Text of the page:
I've recently returned from Uganda, where I visited the humanist school which is being supported by New Humanist readers. Witnessing the passion for learning of those teachers and children, in classrooms with only a blackboard, no computers, no books, no glass in the windows, you can't help but be conscious of how precious are the rights we too often take for granted: to education, to expression and to liberty. It also reminds you to be aware of when those rights are under threat.

That was the concern of the recent Convention on Modern Liberty held in London, bringing together a wide range of commentators, from the Conservative MP David Davis to Shami Chakrabarti, Director of Liberty. All of them were lamenting the threat to civil liberties characterised by the rise of the "database state". And their warning has been starkly confirmed by the Canadian philosophy professor Michael Neumann, who, deploring the UK's increasingly draconian use of "terror" laws, the proliferation of surveillance and the extraordinary fear which has crept into our civic fabric, reluctantly concedes that America might actually be living up to its self-proclaimed status as freest country in the Western world.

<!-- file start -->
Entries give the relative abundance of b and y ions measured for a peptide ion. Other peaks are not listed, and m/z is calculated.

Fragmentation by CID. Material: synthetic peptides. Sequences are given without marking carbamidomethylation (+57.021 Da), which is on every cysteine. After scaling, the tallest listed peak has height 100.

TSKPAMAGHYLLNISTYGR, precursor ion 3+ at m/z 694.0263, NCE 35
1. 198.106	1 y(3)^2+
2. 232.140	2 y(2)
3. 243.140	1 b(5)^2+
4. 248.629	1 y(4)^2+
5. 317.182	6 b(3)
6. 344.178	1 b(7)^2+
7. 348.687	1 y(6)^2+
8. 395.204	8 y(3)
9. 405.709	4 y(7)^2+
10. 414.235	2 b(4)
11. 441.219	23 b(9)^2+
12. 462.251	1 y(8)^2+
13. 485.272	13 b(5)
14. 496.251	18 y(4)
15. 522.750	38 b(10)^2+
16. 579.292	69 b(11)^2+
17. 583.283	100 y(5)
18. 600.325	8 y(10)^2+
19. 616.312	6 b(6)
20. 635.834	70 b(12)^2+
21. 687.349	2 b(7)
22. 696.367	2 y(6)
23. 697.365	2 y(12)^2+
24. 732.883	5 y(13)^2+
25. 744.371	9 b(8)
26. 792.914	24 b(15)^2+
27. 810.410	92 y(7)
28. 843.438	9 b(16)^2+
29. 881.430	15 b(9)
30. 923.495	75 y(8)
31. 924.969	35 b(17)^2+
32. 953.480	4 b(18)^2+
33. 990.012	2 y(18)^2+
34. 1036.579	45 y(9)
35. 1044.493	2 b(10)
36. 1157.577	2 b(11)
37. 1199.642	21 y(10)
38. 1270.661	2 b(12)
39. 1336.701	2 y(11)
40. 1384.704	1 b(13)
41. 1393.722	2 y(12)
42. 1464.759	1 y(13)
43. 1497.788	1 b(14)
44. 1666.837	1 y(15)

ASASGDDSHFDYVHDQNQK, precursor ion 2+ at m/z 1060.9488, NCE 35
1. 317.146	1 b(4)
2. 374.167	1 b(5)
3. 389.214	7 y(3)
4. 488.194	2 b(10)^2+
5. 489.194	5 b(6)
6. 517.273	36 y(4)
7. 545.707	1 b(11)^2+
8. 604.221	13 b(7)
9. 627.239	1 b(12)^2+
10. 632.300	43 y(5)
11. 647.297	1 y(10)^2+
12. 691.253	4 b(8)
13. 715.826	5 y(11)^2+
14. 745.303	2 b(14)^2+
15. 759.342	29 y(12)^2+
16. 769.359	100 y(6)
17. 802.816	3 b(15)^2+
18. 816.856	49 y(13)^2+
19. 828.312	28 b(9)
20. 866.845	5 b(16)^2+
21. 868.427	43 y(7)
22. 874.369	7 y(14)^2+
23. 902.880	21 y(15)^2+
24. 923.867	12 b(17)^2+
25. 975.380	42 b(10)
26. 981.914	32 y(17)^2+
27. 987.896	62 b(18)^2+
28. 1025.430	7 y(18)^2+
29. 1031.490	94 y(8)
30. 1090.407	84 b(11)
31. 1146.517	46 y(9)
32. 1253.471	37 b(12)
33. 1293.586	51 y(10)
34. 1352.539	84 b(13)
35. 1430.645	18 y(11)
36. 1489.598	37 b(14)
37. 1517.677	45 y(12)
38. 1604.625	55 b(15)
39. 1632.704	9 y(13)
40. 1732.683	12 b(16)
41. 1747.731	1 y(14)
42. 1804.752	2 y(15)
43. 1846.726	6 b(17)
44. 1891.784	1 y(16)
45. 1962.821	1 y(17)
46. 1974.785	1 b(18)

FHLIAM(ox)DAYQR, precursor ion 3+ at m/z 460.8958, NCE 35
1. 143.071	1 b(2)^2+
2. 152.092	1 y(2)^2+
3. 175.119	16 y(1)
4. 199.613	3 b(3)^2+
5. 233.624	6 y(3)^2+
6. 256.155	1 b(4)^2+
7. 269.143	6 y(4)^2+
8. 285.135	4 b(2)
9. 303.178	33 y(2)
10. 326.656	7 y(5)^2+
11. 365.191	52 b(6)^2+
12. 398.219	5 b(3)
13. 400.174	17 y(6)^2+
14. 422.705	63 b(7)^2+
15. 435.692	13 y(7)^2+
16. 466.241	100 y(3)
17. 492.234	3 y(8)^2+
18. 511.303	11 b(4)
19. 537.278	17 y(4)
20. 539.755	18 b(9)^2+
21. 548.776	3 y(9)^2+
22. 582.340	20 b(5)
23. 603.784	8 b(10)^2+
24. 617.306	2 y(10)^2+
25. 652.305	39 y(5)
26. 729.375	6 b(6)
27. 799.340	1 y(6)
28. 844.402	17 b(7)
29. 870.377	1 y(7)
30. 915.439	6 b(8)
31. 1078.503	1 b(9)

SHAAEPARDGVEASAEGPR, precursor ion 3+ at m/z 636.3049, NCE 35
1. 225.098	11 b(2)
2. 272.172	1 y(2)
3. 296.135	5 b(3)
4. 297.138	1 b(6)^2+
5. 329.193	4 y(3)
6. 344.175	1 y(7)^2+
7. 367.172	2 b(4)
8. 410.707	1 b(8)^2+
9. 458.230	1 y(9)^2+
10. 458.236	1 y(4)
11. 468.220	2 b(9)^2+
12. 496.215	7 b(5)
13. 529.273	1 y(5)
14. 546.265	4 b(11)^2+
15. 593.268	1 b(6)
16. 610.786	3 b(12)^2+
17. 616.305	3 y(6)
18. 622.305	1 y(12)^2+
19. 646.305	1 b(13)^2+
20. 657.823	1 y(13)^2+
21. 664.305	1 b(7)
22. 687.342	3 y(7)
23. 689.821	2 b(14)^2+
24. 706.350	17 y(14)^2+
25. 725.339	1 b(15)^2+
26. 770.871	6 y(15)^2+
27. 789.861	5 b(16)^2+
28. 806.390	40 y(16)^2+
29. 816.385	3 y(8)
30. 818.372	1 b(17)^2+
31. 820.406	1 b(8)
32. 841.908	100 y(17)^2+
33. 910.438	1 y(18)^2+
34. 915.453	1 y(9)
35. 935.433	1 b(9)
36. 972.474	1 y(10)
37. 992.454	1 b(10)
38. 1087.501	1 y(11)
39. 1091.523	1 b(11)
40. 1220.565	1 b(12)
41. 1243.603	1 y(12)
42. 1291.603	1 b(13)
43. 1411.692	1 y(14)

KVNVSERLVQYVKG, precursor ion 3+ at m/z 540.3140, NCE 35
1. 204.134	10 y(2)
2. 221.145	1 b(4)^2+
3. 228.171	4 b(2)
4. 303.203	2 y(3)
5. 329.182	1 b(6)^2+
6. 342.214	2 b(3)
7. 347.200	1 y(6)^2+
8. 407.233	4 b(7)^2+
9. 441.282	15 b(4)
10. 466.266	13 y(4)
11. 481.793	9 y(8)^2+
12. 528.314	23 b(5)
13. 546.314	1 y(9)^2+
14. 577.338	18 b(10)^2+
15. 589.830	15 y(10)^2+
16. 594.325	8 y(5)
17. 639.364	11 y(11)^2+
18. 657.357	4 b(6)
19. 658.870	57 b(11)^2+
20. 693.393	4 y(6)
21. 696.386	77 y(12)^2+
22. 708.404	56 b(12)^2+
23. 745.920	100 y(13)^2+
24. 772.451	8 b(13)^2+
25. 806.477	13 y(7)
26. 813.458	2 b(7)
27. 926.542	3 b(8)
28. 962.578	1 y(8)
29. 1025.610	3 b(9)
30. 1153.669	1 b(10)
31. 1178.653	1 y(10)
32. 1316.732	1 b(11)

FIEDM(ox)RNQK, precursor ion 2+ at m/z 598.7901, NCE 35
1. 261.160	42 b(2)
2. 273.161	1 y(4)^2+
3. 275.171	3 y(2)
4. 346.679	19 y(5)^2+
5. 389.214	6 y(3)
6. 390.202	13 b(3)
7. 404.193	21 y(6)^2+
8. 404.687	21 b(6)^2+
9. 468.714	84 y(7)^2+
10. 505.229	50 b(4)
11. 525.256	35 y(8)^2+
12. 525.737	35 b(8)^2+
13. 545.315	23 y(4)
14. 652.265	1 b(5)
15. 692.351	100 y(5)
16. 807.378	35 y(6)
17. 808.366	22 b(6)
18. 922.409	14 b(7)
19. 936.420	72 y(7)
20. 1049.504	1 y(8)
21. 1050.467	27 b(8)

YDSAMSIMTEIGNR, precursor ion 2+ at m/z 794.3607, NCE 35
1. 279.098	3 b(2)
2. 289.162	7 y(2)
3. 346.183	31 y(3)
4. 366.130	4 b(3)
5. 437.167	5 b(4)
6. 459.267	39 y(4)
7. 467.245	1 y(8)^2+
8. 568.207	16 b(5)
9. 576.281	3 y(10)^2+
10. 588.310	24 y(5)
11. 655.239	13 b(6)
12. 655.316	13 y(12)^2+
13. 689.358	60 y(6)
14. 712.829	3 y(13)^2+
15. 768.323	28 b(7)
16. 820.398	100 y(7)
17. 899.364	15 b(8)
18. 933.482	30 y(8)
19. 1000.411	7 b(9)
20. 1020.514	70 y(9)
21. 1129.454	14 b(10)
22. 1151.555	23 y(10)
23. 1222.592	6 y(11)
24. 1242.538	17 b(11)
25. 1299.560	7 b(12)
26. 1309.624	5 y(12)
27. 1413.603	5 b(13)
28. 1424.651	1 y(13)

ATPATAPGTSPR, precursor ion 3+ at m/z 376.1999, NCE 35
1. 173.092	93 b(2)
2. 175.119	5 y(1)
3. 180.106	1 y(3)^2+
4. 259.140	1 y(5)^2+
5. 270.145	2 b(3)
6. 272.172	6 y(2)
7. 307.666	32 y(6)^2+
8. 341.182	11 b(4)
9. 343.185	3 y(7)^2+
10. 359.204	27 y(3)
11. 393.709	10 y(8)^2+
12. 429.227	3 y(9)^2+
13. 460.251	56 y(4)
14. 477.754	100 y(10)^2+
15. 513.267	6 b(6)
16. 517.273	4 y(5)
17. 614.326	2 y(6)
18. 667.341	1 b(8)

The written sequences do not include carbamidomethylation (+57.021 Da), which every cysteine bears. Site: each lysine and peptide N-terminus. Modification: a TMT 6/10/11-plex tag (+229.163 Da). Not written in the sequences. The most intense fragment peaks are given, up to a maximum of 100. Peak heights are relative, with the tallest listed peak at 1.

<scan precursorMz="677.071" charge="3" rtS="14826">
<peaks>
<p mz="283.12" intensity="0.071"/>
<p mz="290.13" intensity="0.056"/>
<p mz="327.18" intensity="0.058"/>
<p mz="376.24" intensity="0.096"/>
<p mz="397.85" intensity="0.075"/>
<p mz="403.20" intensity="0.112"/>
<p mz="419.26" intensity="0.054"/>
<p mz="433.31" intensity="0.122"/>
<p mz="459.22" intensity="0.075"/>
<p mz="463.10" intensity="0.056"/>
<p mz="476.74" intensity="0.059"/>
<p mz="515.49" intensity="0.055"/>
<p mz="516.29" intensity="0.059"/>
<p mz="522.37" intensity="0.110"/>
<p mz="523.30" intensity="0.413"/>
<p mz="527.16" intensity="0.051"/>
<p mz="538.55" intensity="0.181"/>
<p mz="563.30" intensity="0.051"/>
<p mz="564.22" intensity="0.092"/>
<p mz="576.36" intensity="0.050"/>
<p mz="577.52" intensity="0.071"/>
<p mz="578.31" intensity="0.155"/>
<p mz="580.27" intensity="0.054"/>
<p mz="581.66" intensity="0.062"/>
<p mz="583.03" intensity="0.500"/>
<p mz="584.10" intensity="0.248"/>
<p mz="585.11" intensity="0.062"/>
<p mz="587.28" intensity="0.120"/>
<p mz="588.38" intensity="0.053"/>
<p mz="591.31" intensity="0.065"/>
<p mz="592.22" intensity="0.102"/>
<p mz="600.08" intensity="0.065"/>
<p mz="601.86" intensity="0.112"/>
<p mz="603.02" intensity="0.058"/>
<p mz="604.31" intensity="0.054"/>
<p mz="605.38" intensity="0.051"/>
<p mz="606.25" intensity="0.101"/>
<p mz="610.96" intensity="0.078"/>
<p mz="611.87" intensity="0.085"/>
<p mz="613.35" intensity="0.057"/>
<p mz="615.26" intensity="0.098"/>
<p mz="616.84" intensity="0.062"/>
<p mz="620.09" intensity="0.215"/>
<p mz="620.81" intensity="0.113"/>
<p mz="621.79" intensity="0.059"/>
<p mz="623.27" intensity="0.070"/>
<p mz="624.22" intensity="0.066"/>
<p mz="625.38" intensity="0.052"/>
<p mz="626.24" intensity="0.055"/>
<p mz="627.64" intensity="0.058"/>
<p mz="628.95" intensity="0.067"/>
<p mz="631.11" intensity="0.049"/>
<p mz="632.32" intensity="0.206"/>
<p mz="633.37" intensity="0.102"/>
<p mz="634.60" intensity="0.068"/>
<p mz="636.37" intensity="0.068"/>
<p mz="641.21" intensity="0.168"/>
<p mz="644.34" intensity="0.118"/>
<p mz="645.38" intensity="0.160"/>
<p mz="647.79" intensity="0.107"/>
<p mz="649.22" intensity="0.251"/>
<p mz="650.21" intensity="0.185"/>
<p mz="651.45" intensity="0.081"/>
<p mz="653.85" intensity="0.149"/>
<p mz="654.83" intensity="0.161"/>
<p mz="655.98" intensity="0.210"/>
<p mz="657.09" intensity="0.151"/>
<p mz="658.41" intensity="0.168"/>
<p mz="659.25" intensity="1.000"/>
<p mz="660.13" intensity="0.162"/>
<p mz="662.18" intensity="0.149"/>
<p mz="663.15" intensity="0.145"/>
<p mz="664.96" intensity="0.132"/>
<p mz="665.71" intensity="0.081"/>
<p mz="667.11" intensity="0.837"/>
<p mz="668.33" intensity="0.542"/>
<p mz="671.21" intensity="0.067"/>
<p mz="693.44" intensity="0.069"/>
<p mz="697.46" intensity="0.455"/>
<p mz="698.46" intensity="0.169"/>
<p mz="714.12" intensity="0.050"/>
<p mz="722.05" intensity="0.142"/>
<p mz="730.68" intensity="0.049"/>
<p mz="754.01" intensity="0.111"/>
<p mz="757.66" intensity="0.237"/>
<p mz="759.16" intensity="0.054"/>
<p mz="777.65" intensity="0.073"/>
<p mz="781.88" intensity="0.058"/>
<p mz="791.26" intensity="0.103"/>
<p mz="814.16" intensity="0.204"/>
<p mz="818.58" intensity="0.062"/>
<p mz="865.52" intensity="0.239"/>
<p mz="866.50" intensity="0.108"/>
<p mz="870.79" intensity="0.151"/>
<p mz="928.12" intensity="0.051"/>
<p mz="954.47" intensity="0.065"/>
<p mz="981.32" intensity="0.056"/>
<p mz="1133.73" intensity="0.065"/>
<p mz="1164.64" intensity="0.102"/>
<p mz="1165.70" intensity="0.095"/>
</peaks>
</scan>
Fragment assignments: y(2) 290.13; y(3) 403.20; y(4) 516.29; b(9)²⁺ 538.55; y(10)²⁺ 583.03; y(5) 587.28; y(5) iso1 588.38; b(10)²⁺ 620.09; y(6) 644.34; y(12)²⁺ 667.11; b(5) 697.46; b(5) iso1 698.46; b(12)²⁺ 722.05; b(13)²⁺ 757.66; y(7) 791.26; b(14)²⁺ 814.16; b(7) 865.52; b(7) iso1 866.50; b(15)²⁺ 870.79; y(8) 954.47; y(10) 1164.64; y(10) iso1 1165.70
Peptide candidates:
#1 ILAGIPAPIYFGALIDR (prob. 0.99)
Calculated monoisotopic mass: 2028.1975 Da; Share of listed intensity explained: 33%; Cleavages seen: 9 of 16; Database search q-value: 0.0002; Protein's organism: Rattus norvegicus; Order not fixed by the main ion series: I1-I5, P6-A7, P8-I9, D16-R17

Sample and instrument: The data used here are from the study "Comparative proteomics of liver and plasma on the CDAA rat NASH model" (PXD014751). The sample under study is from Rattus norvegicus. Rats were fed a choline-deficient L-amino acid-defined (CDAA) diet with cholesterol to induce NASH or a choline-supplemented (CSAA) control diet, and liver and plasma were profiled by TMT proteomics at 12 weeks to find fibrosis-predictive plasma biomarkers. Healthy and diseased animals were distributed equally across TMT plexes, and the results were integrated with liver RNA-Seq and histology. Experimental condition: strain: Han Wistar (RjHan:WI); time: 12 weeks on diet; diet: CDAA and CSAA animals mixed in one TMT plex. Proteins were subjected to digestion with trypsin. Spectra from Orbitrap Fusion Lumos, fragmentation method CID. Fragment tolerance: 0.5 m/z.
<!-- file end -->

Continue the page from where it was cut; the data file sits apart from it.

Neumann is not alone in this edition in re-evaluating the American way. In our interview, Economist journalists John Micklethwait and Adrian Wooldridge, authors of the ominously titled God is Back, invoke the American constitution as a model for how societies might tackle the phenomenon of the return of religion. Tom Paine, who made such a vital contribution to the stirring language of that enlightened document, died 200 years ago this June. He's remembered by Roger Davidson.

The spirit of 18th-century rationalism is also echoed in this issue. There's Kenan Malik's impassioned plea to renew our faith in universal values; Paul Sims, in our cover story, visits Blackburn to explore the rationale and impact of the government's attempts to avoid a home-grown Jihad; and on the science journalist Angela Saini makes a compelling case for genetically modified foods.

Just in case that's a touch too rational for you, you can always join Michael Bywater on a tour of internet pornography, go Gothic with the American novelist Nick Mamatas, who urges us to revisit the mysterious world of Edgar Allan Poe, discover what Laurie Taylor has in common with Russell Crowe, or take Sally Feldman's advice and cheer yourself up with a new shade of lipstick.

Finally, do join us on 29 June in London for a celebration of astronomy, physics and the universe in comedy, poetry and song. A Night of 400 Billion Stars (and Maybe Some String Theory), our latest collaboration with comedian Robin Ince, will feature science writers Marcus Chown and Simon Singh, poet Ruth Padel, comedians Lucy Porter, Chris Addison, AL Kennedy and Christina Martin, alongside a host of musical guests, in a benefit for the Rationalist Assocation.